AWS IoT Core act rule

DynamoDB works well as permanent storage in this case: Data structure is simple and service provides on demand based scalability and billing. Just pay attention when designing the table structure and make sure it fits with you use cases as changes done afterwards may be laborious. For more information about the topic, I recommend you to watch a talk about Advanced Design Patterns for DynamoDB.

DynamoDB structure I end up using

Visualise data with React and Highcharts

Once we have the data stored in semi structured format in AWS cloud, it can be visualised or processed further. I set up a periodic lambda to retrieve the data from DynamoDB and generate CSV files into public S3 bucket, for React clients to pick up. CSV format was preferred over for example JSON to decrease the file size. At some point, I may also try out using the Parquet -format and see if it suits even better for the purpose.

Overview visualisations for each tag

The React application fetches the CSV file from S3 using custom hook and passes it to Highcharts -component.

During my professional career, I’ve learnt the data visualisations are often causing various challenges due to limitations and/or bugs with the implementation. After using several chart components, I personally prefer using Highcharts over other libraries, if possible.

Snapshot from the tag placed outside

Send notifications with Telegram bots

Visualisations works well to see the status and how the values vary by the time. However, in case something drastic happens, like humidor humidity gets below preferred level, I’d like to get an immediate notification about it. This can be done for example using Telegram bots:

  1. Define the limits for each tag for example into DynamoDB table
  2. Compare limits with actual measurement whenever data arrives in custom lambda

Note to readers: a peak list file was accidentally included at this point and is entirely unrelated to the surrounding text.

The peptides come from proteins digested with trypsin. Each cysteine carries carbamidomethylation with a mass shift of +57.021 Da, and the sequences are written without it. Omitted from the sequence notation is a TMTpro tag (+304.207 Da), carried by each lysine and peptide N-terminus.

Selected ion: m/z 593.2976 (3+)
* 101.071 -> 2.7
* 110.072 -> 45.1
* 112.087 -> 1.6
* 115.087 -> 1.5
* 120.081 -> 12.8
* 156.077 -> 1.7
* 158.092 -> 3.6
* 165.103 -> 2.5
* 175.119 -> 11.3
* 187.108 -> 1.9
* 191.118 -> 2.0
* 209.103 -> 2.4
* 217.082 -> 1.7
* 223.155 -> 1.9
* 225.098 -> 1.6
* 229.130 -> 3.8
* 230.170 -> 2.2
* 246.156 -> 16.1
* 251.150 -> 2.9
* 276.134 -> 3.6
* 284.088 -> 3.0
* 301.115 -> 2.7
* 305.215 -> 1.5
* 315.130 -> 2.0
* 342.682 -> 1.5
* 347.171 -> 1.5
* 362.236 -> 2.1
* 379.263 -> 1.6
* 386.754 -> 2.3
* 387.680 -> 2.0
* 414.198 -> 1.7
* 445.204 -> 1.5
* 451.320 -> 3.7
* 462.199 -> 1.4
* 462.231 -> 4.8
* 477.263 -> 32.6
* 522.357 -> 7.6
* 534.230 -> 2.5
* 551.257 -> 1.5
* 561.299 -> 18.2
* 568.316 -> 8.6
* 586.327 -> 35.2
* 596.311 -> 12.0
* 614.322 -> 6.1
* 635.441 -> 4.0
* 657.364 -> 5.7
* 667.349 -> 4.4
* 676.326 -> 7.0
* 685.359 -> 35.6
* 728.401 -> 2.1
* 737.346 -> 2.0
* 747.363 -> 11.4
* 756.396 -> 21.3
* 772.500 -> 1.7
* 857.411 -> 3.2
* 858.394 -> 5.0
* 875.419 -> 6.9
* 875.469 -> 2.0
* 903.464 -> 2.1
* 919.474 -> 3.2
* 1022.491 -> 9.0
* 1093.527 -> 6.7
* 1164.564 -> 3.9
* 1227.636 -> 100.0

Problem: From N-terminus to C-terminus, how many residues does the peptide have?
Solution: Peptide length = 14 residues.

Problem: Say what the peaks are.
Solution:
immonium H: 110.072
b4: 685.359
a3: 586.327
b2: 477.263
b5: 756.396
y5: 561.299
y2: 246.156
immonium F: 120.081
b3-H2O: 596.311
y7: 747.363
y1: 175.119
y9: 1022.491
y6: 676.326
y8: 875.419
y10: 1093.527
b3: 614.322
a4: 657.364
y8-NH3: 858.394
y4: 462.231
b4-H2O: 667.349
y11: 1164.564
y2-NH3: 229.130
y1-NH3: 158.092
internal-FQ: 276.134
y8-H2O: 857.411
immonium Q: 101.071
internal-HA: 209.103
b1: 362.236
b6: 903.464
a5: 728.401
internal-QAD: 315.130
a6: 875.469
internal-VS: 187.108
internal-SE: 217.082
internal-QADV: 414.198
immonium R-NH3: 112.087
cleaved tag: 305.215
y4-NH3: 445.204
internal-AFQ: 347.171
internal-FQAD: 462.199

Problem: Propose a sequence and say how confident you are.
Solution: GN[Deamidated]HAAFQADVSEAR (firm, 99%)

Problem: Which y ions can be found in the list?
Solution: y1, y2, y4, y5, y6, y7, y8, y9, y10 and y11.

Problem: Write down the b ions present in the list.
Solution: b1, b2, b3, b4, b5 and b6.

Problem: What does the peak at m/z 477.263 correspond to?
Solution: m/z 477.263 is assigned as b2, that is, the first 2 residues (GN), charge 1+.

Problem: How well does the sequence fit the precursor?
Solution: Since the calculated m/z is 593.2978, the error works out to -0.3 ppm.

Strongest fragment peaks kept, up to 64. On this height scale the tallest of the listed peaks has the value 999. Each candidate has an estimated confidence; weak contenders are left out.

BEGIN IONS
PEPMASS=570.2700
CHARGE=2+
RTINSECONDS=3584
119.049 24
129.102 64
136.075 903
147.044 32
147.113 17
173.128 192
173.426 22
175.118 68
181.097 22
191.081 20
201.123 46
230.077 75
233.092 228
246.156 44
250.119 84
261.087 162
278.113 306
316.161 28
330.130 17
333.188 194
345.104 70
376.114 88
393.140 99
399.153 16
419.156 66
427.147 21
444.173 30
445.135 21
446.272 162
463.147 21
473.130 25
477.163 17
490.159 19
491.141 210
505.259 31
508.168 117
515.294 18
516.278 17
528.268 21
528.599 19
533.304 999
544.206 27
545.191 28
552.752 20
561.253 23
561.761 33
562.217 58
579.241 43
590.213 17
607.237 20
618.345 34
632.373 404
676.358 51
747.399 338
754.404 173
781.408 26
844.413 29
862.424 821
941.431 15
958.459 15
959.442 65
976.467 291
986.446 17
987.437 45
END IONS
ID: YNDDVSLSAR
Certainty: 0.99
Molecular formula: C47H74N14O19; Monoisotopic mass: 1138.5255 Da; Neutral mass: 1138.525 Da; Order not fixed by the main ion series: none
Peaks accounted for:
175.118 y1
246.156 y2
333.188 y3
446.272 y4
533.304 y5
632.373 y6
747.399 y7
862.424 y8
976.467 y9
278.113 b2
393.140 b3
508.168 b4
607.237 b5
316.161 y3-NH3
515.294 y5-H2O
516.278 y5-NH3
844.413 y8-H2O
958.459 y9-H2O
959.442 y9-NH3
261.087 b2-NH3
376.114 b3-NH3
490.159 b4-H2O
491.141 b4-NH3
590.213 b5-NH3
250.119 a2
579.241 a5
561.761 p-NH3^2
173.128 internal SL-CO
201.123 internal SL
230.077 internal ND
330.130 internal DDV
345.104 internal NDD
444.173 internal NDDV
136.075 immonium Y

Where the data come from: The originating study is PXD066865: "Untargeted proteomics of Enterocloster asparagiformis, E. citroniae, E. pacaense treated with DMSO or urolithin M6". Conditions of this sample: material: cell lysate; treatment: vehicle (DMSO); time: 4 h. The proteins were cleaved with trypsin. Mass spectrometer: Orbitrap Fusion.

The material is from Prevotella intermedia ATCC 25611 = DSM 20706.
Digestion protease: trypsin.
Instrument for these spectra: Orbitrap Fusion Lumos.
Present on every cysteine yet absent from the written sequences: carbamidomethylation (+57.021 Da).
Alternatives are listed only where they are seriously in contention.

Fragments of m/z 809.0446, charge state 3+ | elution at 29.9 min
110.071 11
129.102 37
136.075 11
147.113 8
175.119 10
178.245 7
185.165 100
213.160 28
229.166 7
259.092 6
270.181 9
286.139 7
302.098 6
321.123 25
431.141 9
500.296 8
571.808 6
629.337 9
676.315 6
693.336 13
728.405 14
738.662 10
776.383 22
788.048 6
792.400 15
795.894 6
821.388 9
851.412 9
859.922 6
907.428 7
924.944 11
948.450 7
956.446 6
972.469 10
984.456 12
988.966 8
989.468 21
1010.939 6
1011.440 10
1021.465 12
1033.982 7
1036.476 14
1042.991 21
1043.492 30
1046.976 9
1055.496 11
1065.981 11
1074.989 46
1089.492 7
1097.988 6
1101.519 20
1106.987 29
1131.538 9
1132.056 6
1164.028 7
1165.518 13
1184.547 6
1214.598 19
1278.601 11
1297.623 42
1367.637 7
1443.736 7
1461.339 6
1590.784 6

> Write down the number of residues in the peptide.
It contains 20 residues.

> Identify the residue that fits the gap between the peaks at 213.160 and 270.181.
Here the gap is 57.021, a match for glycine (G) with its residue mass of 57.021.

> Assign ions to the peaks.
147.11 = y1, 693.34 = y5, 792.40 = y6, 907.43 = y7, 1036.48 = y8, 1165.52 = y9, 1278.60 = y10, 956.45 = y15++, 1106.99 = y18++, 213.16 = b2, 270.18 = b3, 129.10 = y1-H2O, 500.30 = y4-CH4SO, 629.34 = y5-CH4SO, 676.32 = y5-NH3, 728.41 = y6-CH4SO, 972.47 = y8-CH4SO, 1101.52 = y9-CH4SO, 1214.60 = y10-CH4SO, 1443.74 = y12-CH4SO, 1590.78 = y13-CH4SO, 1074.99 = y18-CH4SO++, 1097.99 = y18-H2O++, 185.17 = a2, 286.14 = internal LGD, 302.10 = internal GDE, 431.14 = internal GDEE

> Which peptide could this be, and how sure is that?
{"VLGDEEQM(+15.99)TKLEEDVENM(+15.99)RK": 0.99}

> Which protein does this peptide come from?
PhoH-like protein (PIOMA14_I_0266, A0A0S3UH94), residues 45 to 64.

3. If value exceeds the limit, trigger SNS message (so that we can subscribe several actions to it)
  4. Listen into SNS topic and send Telegram message to message group you’re participating in
  5. Profit!
Limits in DynamoDB



By now, you should have some kind of understanding how one can combine IoT sensor, AWS services and outputs like web apps and Telegram nicely together using serverless technologies. If you’ve built something similar or taken very different approach, I’d be happy hear it!

Price tag

Building and running your own IoT solution using RuuviTags, Raspberry Pi and AWS Cloud does not require big investments. Here are some approximate expenses from the setup:

  • 3-pack of RuuviTags: 90e (ok, I wish these were a little bit cheaper so I’d buy these more since the product is nice)
  • Raspberry Pi with accessories: 50e
  • Energy used by RPi: http://www.pidramble.com/wiki/benchmarks/power-consumption
  • Lambda executions: $0,3/month
  • SNS notifications: $0,01/month
  • S3 storage: $0,01/month
  • DynamoDB: $0,01/month

And after looking into numbers, there are several places to optimise as well. For example, some lambdas are executed more often than really needed.

Next steps

I’m happy say this hobby project has achieved that certain level of readiness, where it is running smoothly days through and being valuable for me. As a next steps, I’m planning to add some kind of time range selection. As the amount of data is increasing, it will be interesting to see how values vary in long term. Also, it would be a good exercise to integrate some additional AWS services, detect drastic changes or communication failures between device and cloud when they happen. This or that, at least now I have a good base for continue from here or build something totally different next time 🙂